News: A short interview with Barry McKinnon - #2

2013-01-20 21:28:PM ago by jen.spruit

For Part #1 of rob mclennan's interview with Barry McKinnon, please click here.

rm: What is it about the form of the long poem that still appeals after all these years?
BM:This is a Note I wrote for Sharon Thesen’s The New Long Poem Anthology, Coach House Press, 1991:
In the spring of 1970 while revising a short, unfinished poem, I sensed that the subject was too large for the kind of lyric I was in the habit of writing. The urgency, impulse and push of its untold story kept me writing steadily for the next three weeks. The route this little fragment opened seemed to say: you can sum up your life to this point if you keep at it. Yet, I was afraid that this emerging long poem with its complex set of elements and conditions (fragments, images, ideas, and memories based on a series of my grandfather’s photographs and stories about his life at the turn of the 20th century) – would fail and end nowhere. The pleasure of the writing, however, was to be in a poem with such a large context of space and time – to be in a form that, paradoxically, gave me new energy and confidence. I didn't know what I was doing but I was doing it. The result was the book-length poem, I Wanted to Say Something.
Since then I've been writing the long poem /serial sequence, a form that gives me the necessary range in which to articulate the poem's central truth from various and variable angles and perspectives. I would like to add that during a conversation with Robert Kroetsch some years ago – always a taciturn experience until the beer kicked in – I asked, if it took a long time to write a poem that is also relatively short in length, does the temporal measure qualify it as “a long poem”? I can’t remember if Bob answered but do remember his slight smile as some kind of agreement. My new work “Into the Blind World” runs about six orseven pages for each of the two sections. Two years of reading Dante, thinking, and writing words on post-it-notes got me a total of thirteen pages. A long poem? 
A Note On Arrhythmia for Sharon Thesen’s The New Long Poem Anthology, Coach House, 2001:
When I started writing at the age of 16, I wrote fast, filling boxes with quickly scribbled lyrics dashed off with a sense of excitement and risk. I never knew what I was about to say or where the page was to take me. Now I’m 68 and the energy and pleasure of the writing process hasn’t really changed, but I wait much longer between poems. I’ve had to learn patience. Much writing and thinking for me is practice in preparation for the event when the poem arrives.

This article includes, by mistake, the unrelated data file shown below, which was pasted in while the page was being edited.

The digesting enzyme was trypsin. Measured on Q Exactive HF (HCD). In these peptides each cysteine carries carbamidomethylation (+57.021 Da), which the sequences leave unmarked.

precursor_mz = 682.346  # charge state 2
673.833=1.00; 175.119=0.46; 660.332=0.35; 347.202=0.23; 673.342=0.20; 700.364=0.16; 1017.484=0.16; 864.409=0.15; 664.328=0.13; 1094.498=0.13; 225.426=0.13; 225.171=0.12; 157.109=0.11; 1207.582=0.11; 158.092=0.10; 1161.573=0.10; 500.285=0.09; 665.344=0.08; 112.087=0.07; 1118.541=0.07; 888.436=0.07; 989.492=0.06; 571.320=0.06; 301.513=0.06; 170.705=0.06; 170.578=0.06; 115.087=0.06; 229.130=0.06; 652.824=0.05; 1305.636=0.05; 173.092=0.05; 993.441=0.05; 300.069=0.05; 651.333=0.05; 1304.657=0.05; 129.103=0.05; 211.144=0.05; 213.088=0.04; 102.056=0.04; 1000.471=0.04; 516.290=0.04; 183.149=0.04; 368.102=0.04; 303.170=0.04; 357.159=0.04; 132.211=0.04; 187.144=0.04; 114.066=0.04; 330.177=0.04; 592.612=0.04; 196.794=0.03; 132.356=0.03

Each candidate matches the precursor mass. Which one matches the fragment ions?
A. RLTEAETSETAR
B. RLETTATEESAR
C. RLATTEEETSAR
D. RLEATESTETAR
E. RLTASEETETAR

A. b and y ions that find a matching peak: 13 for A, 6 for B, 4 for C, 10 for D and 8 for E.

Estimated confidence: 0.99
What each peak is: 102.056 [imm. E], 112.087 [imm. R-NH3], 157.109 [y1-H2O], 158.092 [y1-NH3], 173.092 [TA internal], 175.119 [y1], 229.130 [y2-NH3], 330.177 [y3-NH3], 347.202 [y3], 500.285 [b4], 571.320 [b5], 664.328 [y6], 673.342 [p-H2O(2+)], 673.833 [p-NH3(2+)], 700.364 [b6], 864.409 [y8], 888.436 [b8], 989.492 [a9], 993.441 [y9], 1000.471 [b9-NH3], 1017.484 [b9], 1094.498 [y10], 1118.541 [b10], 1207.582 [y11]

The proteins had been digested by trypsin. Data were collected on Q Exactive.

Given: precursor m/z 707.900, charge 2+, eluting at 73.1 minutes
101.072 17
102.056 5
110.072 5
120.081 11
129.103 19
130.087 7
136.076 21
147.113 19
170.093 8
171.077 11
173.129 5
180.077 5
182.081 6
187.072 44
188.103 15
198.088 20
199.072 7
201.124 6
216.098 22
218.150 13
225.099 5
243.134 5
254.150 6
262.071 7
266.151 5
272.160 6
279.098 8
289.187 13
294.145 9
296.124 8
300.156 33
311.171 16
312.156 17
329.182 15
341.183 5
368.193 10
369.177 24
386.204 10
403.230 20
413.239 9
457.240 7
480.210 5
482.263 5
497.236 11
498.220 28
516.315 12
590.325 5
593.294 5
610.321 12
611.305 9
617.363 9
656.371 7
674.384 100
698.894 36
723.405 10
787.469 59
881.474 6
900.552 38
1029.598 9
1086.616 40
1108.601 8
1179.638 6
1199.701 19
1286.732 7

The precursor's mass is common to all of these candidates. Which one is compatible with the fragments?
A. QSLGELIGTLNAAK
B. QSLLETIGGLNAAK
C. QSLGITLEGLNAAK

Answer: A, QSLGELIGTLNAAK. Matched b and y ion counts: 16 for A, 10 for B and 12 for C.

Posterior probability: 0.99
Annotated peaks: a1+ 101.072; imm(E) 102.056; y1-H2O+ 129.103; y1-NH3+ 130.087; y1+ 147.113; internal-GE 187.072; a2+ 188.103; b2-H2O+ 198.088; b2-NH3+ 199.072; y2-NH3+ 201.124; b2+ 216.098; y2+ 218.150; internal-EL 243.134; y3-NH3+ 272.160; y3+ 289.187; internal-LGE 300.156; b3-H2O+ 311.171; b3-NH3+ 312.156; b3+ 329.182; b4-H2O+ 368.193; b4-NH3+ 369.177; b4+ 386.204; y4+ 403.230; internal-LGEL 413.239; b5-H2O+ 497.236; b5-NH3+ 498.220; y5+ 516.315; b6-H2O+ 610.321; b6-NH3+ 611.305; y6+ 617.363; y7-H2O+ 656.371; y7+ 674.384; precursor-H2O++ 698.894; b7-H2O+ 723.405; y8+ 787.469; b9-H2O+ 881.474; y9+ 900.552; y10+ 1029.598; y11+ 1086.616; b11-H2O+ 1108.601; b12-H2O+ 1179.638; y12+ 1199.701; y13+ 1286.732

I’ve also learned to live with another paradox of its activity: The poem simultaneously identifies its writer to the world, but only comes into being when the writer, so to speak, is out of the way. What a strange occupation and process that requires obliteration of self at the same time that it reaffirms it. I think I knew this early on.
When I wrote the sequence, Arrhythmia, I literally had the sensation that my time on earth was shortly up. Arrhythmia is a condition of irregular heart beats (“glandular prosody” as I joke in the poem) that, in my case, created a great sense of anxiety that didn’t lift until I was diagnosed – thus the poem’s final line of release and relief: “knowing is paradise”. Poetry, in many ways, has saved my life, given it to me.
The composing principle for Arrhythmia, and I hope all of my work, was in line with W.C. William’s dictum that each poem must sum up the poet’s life to that point. I wrote Arrhythmia daily with the sense that if I had anything more to say I’d better get at it. If the word “subject” is still in the post-modern lexicon, I believe the poet’s subject is time – and that language discloses the actualities therein. Emotion is the poem’s fact.
I’ve always needed the accumulation of experience and a push from some unexpected angle (a political/ social/personal condition, the corporeal – a heart condition) to throw me into the process of the poem. A woman I met in Hamilton asked me at a reading if I wrote traumatic monologues. I had to agree, instantly, yes! and therefore with her slip on the word dramatic, created a close description of what I do.
As D.H. Lawrence writes: “We’ve got to live no matter how many skies have fallen.” I believe the poem helps us live because it also contains our affirmation, hope, and joy.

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